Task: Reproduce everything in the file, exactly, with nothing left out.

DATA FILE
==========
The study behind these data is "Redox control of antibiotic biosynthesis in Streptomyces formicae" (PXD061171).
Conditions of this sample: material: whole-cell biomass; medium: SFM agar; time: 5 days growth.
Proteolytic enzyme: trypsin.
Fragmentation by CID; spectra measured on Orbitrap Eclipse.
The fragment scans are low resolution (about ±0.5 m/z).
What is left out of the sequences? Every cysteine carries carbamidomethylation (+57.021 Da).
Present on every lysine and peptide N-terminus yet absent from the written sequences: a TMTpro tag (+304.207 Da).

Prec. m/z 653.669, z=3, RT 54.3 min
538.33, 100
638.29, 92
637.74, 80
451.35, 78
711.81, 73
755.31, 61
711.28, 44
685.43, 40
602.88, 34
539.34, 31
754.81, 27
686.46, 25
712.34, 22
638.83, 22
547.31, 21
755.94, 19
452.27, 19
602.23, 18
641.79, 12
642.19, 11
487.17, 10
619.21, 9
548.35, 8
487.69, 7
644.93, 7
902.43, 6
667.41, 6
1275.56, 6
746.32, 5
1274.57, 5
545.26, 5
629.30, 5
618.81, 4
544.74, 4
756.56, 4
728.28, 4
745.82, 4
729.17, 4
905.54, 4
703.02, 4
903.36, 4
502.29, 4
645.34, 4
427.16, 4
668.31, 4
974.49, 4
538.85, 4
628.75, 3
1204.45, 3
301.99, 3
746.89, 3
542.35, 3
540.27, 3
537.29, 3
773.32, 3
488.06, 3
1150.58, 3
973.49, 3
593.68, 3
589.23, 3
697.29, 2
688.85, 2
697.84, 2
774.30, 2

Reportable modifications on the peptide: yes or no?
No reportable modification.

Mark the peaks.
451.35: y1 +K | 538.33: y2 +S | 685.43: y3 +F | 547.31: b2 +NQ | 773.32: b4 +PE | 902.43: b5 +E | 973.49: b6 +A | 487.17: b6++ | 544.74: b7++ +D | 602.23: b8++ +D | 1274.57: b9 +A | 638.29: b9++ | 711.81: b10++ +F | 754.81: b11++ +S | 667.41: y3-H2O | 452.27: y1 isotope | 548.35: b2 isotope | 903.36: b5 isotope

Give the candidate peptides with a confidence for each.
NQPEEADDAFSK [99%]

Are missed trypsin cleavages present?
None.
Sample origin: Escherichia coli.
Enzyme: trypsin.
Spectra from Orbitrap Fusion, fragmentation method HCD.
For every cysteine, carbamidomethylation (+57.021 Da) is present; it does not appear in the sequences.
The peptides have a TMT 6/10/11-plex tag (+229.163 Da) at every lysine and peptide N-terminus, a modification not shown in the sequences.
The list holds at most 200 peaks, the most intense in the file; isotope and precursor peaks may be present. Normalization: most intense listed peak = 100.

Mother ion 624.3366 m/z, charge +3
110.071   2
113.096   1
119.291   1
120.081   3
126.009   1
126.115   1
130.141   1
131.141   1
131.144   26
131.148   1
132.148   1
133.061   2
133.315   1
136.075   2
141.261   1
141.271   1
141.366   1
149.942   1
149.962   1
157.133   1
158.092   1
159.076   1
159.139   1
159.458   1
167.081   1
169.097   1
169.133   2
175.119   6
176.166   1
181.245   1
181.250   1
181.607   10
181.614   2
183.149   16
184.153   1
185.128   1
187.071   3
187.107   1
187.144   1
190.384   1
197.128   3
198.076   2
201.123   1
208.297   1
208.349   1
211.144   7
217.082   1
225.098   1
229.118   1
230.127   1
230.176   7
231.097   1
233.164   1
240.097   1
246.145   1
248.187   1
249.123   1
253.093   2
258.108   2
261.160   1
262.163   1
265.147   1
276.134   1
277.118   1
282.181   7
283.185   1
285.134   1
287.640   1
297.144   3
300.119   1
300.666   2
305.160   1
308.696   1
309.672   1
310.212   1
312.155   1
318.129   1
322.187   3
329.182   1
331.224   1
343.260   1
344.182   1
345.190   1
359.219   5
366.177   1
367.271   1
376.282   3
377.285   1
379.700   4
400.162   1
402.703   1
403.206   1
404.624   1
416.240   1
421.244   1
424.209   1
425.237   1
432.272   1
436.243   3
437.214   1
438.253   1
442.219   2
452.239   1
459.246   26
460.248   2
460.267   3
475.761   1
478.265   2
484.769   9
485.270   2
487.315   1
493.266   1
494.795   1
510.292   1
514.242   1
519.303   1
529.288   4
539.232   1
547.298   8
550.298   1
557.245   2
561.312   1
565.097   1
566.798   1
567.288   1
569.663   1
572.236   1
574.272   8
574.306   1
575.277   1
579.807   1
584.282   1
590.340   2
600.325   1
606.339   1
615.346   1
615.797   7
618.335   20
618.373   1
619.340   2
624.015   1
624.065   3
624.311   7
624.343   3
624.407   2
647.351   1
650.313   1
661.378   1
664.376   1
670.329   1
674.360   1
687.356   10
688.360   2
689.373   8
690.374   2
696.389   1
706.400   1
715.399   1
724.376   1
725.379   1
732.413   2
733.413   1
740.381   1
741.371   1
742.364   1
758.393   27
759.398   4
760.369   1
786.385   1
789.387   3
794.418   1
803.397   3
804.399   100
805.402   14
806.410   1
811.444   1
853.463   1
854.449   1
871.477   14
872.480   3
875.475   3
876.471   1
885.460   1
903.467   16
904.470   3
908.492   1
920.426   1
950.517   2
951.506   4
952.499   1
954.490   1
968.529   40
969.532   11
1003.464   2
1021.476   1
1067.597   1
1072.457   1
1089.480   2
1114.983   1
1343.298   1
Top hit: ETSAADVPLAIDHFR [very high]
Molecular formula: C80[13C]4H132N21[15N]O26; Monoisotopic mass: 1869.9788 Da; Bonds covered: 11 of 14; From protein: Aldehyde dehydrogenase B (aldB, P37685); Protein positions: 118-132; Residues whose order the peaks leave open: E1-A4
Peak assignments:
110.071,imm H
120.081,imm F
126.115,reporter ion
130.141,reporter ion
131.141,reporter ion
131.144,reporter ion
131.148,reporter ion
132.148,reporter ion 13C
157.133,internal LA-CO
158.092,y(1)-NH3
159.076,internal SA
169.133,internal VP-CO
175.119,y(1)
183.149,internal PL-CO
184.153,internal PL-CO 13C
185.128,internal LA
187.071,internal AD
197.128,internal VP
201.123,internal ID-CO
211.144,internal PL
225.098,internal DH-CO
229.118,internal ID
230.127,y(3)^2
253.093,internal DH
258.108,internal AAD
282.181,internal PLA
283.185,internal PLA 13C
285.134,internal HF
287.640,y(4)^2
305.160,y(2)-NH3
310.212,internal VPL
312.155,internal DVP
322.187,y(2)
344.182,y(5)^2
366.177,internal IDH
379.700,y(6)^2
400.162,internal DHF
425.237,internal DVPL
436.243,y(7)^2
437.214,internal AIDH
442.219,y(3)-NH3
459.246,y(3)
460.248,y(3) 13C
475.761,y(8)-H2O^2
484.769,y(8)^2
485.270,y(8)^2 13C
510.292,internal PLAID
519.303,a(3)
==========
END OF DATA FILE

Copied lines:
The study behind these data is "Redox control of antibiotic biosynthesis in Streptomyces formicae" (PXD061171).
Conditions of this sample: material: whole-cell biomass; medium: SFM agar; time: 5 days growth.
Proteolytic enzyme: trypsin.
Fragmentation by CID; spectra measured on Orbitrap Eclipse.
The fragment scans are low resolution (about ±0.5 m/z).
What is left out of the sequences? Every cysteine carries carbamidomethylation (+57.021 Da).
Present on every lysine and peptide N-terminus yet absent from the written sequences: a TMTpro tag (+304.207 Da).

Prec. m/z 653.669, z=3, RT 54.3 min
538.33, 100
638.29, 92
637.74, 80
451.35, 78
711.81, 73
755.31, 61
711.28, 44
685.43, 40
602.88, 34
539.34, 31
754.81, 27
686.46, 25
712.34, 22
638.83, 22
547.31, 21
755.94, 19
452.27, 19
602.23, 18
641.79, 12
642.19, 11
487.17, 10
619.21, 9
548.35, 8
487.69, 7
644.93, 7
902.43, 6
667.41, 6
1275.56, 6
746.32, 5
1274.57, 5
545.26, 5
629.30, 5
618.81, 4
544.74, 4
756.56, 4
728.28, 4
745.82, 4
729.17, 4
905.54, 4
703.02, 4
903.36, 4
502.29, 4
645.34, 4
427.16, 4
668.31, 4
974.49, 4
538.85, 4
628.75, 3
1204.45, 3
301.99, 3
746.89, 3
542.35, 3
540.27, 3
537.29, 3
773.32, 3
488.06, 3
1150.58, 3
973.49, 3
593.68, 3
589.23, 3
697.29, 2
688.85, 2
697.84, 2
774.30, 2

Reportable modifications on the peptide: yes or no?
No reportable modification.

Mark the peaks.
451.35: y1 +K | 538.33: y2 +S | 685.43: y3 +F | 547.31: b2 +NQ | 773.32: b4 +PE | 902.43: b5 +E | 973.49: b6 +A | 487.17: b6++ | 544.74: b7++ +D | 602.23: b8++ +D | 1274.57: b9 +A | 638.29: b9++ | 711.81: b10++ +F | 754.81: b11++ +S | 667.41: y3-H2O | 452.27: y1 isotope | 548.35: b2 isotope | 903.36: b5 isotope

Give the candidate peptides with a confidence for each.
NQPEEADDAFSK [99%]

Are missed trypsin cleavages present?
None.
Sample origin: Escherichia coli.
Enzyme: trypsin.
Spectra from Orbitrap Fusion, fragmentation method HCD.
For every cysteine, carbamidomethylation (+57.021 Da) is present; it does not appear in the sequences.
The peptides have a TMT 6/10/11-plex tag (+229.163 Da) at every lysine and peptide N-terminus, a modification not shown in the sequences.
The list holds at most 200 peaks, the most intense in the file; isotope and precursor peaks may be present. Normalization: most intense listed peak = 100.

Mother ion 624.3366 m/z, charge +3
110.071   2
113.096   1
119.291   1
120.081   3
126.009   1
126.115   1
130.141   1
131.141   1
131.144   26
131.148   1
132.148   1
133.061   2
133.315   1
136.075   2
141.261   1
141.271   1
141.366   1
149.942   1
149.962   1
157.133   1
158.092   1
159.076   1
159.139   1
159.458   1
167.081   1
169.097   1
169.133   2
175.119   6
176.166   1
181.245   1
181.250   1
181.607   10
181.614   2
183.149   16
184.153   1
185.128   1
187.071   3
187.107   1
187.144   1
190.384   1
197.128   3
198.076   2
201.123   1
208.297   1
208.349   1
211.144   7
217.082   1
225.098   1
229.118   1
230.127   1
230.176   7
231.097   1
233.164   1
240.097   1
246.145   1
248.187   1
249.123   1
253.093   2
258.108   2
261.160   1
262.163   1
265.147   1
276.134   1
277.118   1
282.181   7
283.185   1
285.134   1
287.640   1
297.144   3
300.119   1
300.666   2
305.160   1
308.696   1
309.672   1
310.212   1
312.155   1
318.129   1
322.187   3
329.182   1
331.224   1
343.260   1
344.182   1
345.190   1
359.219   5
366.177   1
367.271   1
376.282   3
377.285   1
379.700   4
400.162   1
402.703   1
403.206   1
404.624   1
416.240   1
421.244   1
424.209   1
425.237   1
432.272   1
436.243   3
437.214   1
438.253   1
442.219   2
452.239   1
459.246   26
460.248   2
460.267   3
475.761   1
478.265   2
484.769   9
485.270   2
487.315   1
493.266   1
494.795   1
510.292   1
514.242   1
519.303   1
529.288   4
539.232   1
547.298   8
550.298   1
557.245   2
561.312   1
565.097   1
566.798   1
567.288   1
569.663   1
572.236   1
574.272   8
574.306   1
575.277   1
579.807   1
584.282   1
590.340   2
600.325   1
606.339   1
615.346   1
615.797   7
618.335   20
618.373   1
619.340   2
624.015   1
624.065   3
624.311   7
624.343   3
624.407   2
647.351   1
650.313   1
661.378   1
664.376   1
670.329   1
674.360   1
687.356   10
688.360   2
689.373   8
690.374   2
696.389   1
706.400   1
715.399   1
724.376   1
725.379   1
732.413   2
733.413   1
740.381   1
741.371   1
742.364   1
758.393   27
759.398   4
760.369   1
786.385   1
789.387   3
794.418   1
803.397   3
804.399   100
805.402   14
806.410   1
811.444   1
853.463   1
854.449   1
871.477   14
872.480   3
875.475   3
876.471   1
885.460   1
903.467   16
904.470   3
908.492   1
920.426   1
950.517   2
951.506   4
952.499   1
954.490   1
968.529   40
969.532   11
1003.464   2
1021.476   1
1067.597   1
1072.457   1
1089.480   2
1114.983   1
1343.298   1
Top hit: ETSAADVPLAIDHFR [very high]
Molecular formula: C80[13C]4H132N21[15N]O26; Monoisotopic mass: 1869.9788 Da; Bonds covered: 11 of 14; From protein: Aldehyde dehydrogenase B (aldB, P37685); Protein positions: 118-132; Residues whose order the peaks leave open: E1-A4
Peak assignments:
110.071,imm H
120.081,imm F
126.115,reporter ion
130.141,reporter ion
131.141,reporter ion
131.144,reporter ion
131.148,reporter ion
132.148,reporter ion 13C
157.133,internal LA-CO
158.092,y(1)-NH3
159.076,internal SA
169.133,internal VP-CO
175.119,y(1)
183.149,internal PL-CO
184.153,internal PL-CO 13C
185.128,internal LA
187.071,internal AD
197.128,internal VP
201.123,internal ID-CO
211.144,internal PL
225.098,internal DH-CO
229.118,internal ID
230.127,y(3)^2
253.093,internal DH
258.108,internal AAD
282.181,internal PLA
283.185,internal PLA 13C
285.134,internal HF
287.640,y(4)^2
305.160,y(2)-NH3
310.212,internal VPL
312.155,internal DVP
322.187,y(2)
344.182,y(5)^2
366.177,internal IDH
379.700,y(6)^2
400.162,internal DHF
425.237,internal DVPL
436.243,y(7)^2
437.214,internal AIDH
442.219,y(3)-NH3
459.246,y(3)
460.248,y(3) 13C
475.761,y(8)-H2O^2
484.769,y(8)^2
485.270,y(8)^2 13C
510.292,internal PLAID
519.303,a(3)